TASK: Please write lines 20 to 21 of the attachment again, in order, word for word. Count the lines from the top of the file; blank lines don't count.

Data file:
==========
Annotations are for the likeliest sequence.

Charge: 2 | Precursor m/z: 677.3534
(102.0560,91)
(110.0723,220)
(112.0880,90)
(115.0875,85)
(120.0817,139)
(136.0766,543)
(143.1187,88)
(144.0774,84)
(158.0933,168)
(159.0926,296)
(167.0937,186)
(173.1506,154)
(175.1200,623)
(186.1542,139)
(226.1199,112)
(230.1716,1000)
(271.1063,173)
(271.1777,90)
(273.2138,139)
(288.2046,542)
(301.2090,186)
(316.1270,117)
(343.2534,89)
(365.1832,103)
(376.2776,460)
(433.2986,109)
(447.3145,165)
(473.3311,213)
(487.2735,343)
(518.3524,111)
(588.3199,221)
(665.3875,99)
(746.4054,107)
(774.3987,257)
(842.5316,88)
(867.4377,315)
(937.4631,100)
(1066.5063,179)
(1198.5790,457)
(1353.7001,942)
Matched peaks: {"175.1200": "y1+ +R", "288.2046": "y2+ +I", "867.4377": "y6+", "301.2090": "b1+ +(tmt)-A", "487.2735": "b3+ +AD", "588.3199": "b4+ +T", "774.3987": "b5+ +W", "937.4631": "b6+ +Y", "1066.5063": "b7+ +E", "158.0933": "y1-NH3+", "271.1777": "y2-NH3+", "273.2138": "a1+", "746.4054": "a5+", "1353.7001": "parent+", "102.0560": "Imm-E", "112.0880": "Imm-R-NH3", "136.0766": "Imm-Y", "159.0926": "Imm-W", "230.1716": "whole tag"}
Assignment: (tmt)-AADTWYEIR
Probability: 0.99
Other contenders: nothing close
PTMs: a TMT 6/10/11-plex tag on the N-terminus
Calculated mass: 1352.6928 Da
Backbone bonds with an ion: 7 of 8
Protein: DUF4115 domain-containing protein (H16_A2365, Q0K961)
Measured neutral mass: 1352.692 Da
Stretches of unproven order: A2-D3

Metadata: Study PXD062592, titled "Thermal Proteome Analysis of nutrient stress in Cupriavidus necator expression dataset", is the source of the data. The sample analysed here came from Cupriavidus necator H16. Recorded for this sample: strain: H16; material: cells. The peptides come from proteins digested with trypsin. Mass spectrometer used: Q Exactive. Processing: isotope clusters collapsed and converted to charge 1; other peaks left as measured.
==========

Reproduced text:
(271.1777,90)
(273.2138,139)